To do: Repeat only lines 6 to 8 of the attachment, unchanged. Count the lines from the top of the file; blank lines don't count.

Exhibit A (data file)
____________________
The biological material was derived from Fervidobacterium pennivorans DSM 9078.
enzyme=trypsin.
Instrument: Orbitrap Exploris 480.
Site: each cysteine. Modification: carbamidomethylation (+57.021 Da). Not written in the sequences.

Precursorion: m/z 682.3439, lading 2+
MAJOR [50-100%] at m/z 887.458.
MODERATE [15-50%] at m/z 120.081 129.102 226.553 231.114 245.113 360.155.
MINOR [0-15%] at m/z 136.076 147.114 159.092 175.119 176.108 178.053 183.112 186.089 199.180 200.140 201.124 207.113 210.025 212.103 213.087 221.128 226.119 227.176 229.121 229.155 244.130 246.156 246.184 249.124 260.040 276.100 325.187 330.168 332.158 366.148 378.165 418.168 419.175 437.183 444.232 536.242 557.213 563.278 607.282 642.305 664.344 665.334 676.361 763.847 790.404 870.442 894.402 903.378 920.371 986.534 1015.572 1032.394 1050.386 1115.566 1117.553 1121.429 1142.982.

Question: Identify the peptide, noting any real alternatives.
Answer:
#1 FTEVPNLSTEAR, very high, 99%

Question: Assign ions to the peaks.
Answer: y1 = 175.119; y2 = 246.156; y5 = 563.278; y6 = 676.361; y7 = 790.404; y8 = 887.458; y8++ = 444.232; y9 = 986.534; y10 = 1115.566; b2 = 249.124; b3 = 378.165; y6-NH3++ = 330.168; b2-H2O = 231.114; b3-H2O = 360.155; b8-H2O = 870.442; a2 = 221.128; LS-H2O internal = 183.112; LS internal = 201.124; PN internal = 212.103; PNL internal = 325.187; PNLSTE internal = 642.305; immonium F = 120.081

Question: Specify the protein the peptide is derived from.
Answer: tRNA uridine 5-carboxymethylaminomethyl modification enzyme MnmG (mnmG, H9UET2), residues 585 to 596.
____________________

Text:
MAJOR [50-100%] at m/z 887.458.
MODERATE [15-50%] at m/z 120.081 129.102 226.553 231.114 245.113 360.155.
MINOR [0-15%] at m/z 136.076 147.114 159.092 175.119 176.108 178.053 183.112 186.089 199.180 200.140 201.124 207.113 210.025 212.103 213.087 221.128 226.119 227.176 229.121 229.155 244.130 246.156 246.184 249.124 260.040 276.100 325.187 330.168 332.158 366.148 378.165 418.168 419.175 437.183 444.232 536.242 557.213 563.278 607.282 642.305 664.344 665.334 676.361 763.847 790.404 870.442 894.402 903.378 920.371 986.534 1015.572 1032.394 1050.386 1115.566 1117.553 1121.429 1142.982.